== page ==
The other day the movie Mr. Mom came on our television. In my life, this is a classic movie. There are many quotes from it that are wonderful. My husbands favorite is "Wow Dad, one punch!" ONE of mine is "Wow, what did you use (to kill him) a 38?" Response, "A 38, 39, whatever it took." I loved this movie when it came out in the early 1980's. I was only 14 or so but it was funny and creative. It was written by John Hughes after all. It has Michael Keaton, Teri Garr, Martin Mull, and supporting players, Christopher Lloyd, and Jeffrey Tambor.
The premise is of course the husband loses his job and the wife goes back to work to support the family. The husband has many cliched, exaggerated troubles adjusting to being a stay at home parent. At one point he gets hooked watching soaps. They show scenes from an actual soap. Not only do I watch that soap, some of those characters are still on it!
As a stay at home parent, I can identify with the problems this gentleman had. The drudgery the routine. In a particular scene the husband and wife argue over his lose of focus, his appearance and the wearing of his "flannel shirt". Now I am not sure why but yesterday, I looked down at myself and got scared. You see this winter my wardrobe has morphed into sweats and my favorite gray fleece Y campaign for kids pullover. It has become a type of uniform. The pullover is definitely in need of a cleaning and the fleece is no longer soft and full it is rough and worn.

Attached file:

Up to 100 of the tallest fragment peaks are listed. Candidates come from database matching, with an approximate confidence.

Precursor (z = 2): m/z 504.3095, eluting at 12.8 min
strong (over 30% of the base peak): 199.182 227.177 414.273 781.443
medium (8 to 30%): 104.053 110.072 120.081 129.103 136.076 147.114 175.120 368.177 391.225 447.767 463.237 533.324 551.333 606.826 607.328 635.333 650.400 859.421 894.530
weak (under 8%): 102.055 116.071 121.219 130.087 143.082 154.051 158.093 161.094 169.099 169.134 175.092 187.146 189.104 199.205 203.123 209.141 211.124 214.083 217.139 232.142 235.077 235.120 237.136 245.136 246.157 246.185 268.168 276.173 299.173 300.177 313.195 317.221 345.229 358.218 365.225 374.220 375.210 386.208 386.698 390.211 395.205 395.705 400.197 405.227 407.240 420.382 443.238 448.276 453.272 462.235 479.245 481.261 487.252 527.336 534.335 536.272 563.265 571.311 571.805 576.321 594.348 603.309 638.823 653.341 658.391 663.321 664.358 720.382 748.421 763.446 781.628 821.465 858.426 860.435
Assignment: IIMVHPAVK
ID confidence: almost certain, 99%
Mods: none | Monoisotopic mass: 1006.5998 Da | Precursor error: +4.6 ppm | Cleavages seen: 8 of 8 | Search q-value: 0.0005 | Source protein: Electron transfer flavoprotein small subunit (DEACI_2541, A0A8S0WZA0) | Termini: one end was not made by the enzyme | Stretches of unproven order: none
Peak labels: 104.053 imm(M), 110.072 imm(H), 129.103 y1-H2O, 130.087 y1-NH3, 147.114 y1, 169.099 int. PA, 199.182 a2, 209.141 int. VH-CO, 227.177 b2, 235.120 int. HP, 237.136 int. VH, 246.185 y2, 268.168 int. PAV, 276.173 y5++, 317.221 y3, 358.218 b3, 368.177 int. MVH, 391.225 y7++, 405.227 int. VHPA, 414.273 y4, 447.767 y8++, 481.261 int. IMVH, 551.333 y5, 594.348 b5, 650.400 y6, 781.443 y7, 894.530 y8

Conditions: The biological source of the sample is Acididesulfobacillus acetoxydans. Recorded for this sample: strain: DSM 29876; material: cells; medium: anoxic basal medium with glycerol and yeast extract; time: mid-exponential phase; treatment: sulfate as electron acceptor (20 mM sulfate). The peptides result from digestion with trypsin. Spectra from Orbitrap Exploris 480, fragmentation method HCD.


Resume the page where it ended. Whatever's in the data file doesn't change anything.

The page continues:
Last year when I was working I clearly put more effort into my look. This year I find myself getting dressed well to do errands etc. IF I am doing it after I have showered and exercised. If I do things before I exercise my dress is sweats and a UT shirt. So what to do? If I were in the movie the Rocky theme would play and I would be seen cleaning, turning off the TV, and burning my shirt. This I know will not happen. Instead, I will continue to exercise, clean the house, sell the house, and go on from there. (without the benefit of a soundtrack)
One problem, Mr. Mom handled so well in this movie was getting his son to give up his security blanket. My youngest doesn't have a security blanket, she has a bin of them. I wish I could use his logic on her.
"I understand that you little guys start out with your woobies and you think they're great... and they are, they are terrific. But pretty soon, a woobie isn't enough. You're out on the street trying to score an electric blanket, or maybe a quilt. And the next thing you know, you're strung out on bedspreads Ken. That's serious."
What do you think? I just may give it a try. But then again, I think it may be to late.